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Comic insights

Briony Downes


Many Ord, Undergrowth (detail), 2003 Many Ord, Undergrowth (detail), 2003
From original sketches and hand-coloured cells to printed publications and animation, The Dark Woods brings together works from emerging and established comic artists from around Australia. These have been hand-picked by curators Sarah Howell and Leigh Rigozzi from the recent Supernova comics convention, the National Young Writers’ Festival and the Braddock Coalition’s City Lights show.

As its fairytale title suggests, The Dark Woods is a foray into relatively uncharted territory. While there have been a number of notable exhibitions showcasing comic art over the last decade (ACE Australian Comic Exhibition, Cut’n’Paste and Comic Book Lifestyle), exhibitions in contemporary art spaces are few and far between. In an effort to expose this artform to new audiences and exploit the versatility of the medium, the curators chose the sleek space of Hobart’s Carnegie Gallery. “As a comics creator, preaching to the converted didn’t feel so challenging”, Howell admits. And as Rigozzi asserts: “comics are conceptually interesting enough to hold their own in a contemporary visual art context.” Rejecting the common misconception of comics as strictly “pulpy kiddy fare”, Howell and Rigozzi have chosen artists who explore emotionally challenging themes. Alienation, depression and economic disadvantage form the exhibition’s core. Most works reflect the journey of the loner and each pictorial narrative, be it autobiographical or fictional, is fleshed out with extra detail in the accompanying catalogue. With an essay on the zine scene by Edward Colless, this newsprint style publication is an essential addition to the exhibition and an inspiration for any comics fan.

The youthful audacity of The Dark Woods lends the show an intoxicating energy. Simon James’ Country Flux (2003) tucks its strange, blotchy tale of mutated sexual desire into a snug corner next to a series of water colour panels by Michael Hawkins whose double chinned, long-necked waifs go through their lonely existence in the midst of a world that looks as though it might melt away at any second.

In comics, place can become a major character. Painstaking effort can be put into reproducing the exact slogan on a poster hanging in the doorway of an obscure shop in order to make a certain street easily recognisable. Mandy Ord embraces this technique with skill. Printed to an impressive billboard size is a panel from one of the best works in the exhibition, the strikingly individual Undergrowth (2003). Ord’s thick black lines echo the contrasting surfaces of a woodcut. The images follow the meanderings of a Cyclopean protagonist literally entering dark woods. Undergrowth is a unique portrayal of the urban jungle and isolation in the midst of a crowd. Thematically similar are Ord’s equally intriguing animated shorts Suit Yourself (2002) and Perfectly Alright (2002).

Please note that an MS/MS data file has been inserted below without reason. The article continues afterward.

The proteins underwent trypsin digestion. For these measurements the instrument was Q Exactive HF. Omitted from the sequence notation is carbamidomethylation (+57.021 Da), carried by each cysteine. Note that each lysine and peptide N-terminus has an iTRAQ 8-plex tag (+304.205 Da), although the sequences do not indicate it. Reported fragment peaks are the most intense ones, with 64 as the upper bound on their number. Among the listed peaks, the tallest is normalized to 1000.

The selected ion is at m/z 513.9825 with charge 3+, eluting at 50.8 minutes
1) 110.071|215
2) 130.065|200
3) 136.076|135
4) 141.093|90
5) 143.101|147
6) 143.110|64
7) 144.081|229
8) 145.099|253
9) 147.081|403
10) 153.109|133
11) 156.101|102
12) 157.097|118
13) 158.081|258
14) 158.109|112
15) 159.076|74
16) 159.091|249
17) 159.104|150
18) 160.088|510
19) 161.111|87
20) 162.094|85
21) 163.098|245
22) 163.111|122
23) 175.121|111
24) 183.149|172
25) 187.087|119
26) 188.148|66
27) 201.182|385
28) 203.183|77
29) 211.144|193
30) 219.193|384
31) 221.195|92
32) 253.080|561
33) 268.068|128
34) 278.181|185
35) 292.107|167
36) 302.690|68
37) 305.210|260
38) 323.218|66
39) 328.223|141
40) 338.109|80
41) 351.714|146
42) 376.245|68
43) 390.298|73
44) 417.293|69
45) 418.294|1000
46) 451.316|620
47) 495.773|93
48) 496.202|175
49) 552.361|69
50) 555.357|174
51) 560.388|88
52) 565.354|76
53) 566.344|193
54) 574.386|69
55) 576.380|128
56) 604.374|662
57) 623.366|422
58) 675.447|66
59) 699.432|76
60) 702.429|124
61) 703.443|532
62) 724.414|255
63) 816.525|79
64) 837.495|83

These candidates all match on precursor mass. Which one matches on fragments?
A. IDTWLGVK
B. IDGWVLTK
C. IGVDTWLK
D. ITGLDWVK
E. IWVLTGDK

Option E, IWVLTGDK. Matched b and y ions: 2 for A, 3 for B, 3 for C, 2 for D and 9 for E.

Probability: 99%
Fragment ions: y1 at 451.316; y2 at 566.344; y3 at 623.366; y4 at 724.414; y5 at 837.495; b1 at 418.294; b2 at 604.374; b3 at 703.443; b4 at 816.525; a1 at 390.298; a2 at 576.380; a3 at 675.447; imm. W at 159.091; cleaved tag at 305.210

Breaking up the empty floor space are several cases displaying self-published comics. Tim Danko’s print-making is easily spotted in the diminutively sized Francois (2002). The delicately rendered pages of his books are enticing in their patterned complexity. It is a shame we can’t get a closer look, although the artist does have a large-scale printed work on the wall and a smaller edition in the catalogue.

Some of the more ambitious artists made the most of the white washed walls and spread their images like Vegemite on toast from ceiling to floor. Kieran Mangan painted his Restoration directly onto the gallery wall: a balding man deep in thought is oblivious to the chunky beetle whirring above him. This abstract vision forms the foundation of Mangan’s nightmarish and overtly surreal plot. Here past, present and future exist on the same layout. Time as we know it has dissolved.

Comics are a poignant blend of literature and fine art and can be hard hitting. The power of comics and their weightier siblings, graphic novels, is steadily growing as is their place in contemporary art. Art Spiegelman’s Maus, a haunting account of his father’s imprisonment in a Nazi concentration camp, won the 1992 Pulitzer Prize and is still highly regarded in literary circles. The acclaimed movies Ghostworld (Terry Zwigoff, 2000) and American Splendor (Shari Springer Berman and Robert Pulcini, 2003) were originally presented in comic book form by Daniel Clowes and Harvey Pekar respectively. Comics theoretician and guru Scott McCloud sees the art form continuing to build on its notoriety: “If comics’ spectacularly varied past is any indication, comics’ future will be virtually impossible to predict using the standards of the present.” (Understanding Comics, HarperPerennial, New York, 1994).

The Dark Woods is a worthy, if small, affirmation of the Australian comics scene. It is not hard to believe Edward Colless’ claim that comics “may well be part of an exciting new mutation of literacy.”


The Dark Woods, various artists, Carnegie Gallery, Hobart, Feb 12-March 14; Lake Macquarie City Art Gallery, Boorugal, May 28-July 11; Port Pirie Regional Art Gallery, Port Pirie, Aug 8-Sept 19; New Land Gallery, Port Adelaide, Sept 29-Nov 14; Fountain Gallery, Port Augusta, Nov 18-Dec 19; Millicent Art Gallery, Millicent, Jan 3-Feb 6, 2005

RealTime issue #60 April-May 2004 pg. 34

© Briony Downes; for permission to reproduce apply to realtime@realtimearts.net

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